The 1999 study by Husbands et al5 compared outcomes experienced by 2 cohorts of patients undergoing major resections for upper aerodigestive tract cancer. Group 1 was treated from January 1 to December 31, 1995, the year before the CCP was implemented, and group 2 was treated in the year after implementation, from July 1, 1996, through July 1, 1997. Group 1 was identified by searching all surgical patients from 1995 using the diagnosis related group code for tracheostomy. The resulting list was then limited to those patients meeting criteria for the head and neck cancer CCP, ultimately creating a control group of 87 patients. Group 2 included 43 patients from the first year after CCP implementation. The present study introduces group 3, which included 82 patients in the CCP treated from January 1 through December 31, 1999, 3 years after implementation. One additional patient was excluded because the medical chart was inaccessible. All patients in the study underwent tracheostomy and 1 or more of the following procedures: head and neck free-flap reconstruction, total or partial laryngectomy, major intraoral resection, composite resection, or neck dissection. All eligible patients were enrolled in the CCP.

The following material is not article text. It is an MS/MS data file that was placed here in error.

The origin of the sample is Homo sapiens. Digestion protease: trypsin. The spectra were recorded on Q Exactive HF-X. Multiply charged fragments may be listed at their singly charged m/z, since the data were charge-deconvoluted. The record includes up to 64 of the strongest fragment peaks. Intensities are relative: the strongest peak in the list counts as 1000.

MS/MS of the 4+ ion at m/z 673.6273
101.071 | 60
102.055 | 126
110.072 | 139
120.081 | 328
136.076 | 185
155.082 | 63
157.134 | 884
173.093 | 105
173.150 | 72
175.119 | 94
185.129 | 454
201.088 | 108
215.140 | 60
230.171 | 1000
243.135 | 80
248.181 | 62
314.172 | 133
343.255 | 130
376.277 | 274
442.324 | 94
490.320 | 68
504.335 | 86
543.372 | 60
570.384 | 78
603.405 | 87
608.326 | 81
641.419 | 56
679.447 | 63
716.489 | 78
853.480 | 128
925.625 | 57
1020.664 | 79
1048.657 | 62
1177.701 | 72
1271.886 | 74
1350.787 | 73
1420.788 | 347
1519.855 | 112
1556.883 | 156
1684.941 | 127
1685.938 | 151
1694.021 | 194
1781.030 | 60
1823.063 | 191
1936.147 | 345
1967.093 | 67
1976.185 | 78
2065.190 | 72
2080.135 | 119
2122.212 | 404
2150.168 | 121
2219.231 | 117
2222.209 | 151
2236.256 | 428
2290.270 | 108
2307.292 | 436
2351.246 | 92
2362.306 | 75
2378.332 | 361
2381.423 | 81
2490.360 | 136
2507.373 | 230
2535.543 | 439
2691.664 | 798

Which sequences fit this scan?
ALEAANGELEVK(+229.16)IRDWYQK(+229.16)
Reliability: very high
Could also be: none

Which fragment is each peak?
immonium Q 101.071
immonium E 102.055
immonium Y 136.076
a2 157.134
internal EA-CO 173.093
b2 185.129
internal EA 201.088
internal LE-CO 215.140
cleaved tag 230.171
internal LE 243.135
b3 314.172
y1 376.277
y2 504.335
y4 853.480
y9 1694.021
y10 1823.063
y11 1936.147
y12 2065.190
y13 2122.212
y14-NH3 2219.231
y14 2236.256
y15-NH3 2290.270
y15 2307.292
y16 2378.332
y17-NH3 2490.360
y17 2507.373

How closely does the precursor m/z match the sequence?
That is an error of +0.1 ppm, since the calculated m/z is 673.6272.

The inpatient medical chart and the complete charge summary for each patient were reviewed. Data were organized according to demographics (age, sex, alcohol and tobacco use, and comorbidities), primary tumor site, TNM stage, and procedure. We evaluated total LOS, intensive care unit (ICU) LOS, complication and readmission rates, and median charge per patient as the primary outcomes. The charge summary was divided into the following 6 categories: total, hospital room, pharmacy, operating room, laboratory, and other charges. Professional fees were not included. An increase in charge rates of approximately 25% occurred from 1997 to 1999. No adjustments were made to the data to adjust for this rate change.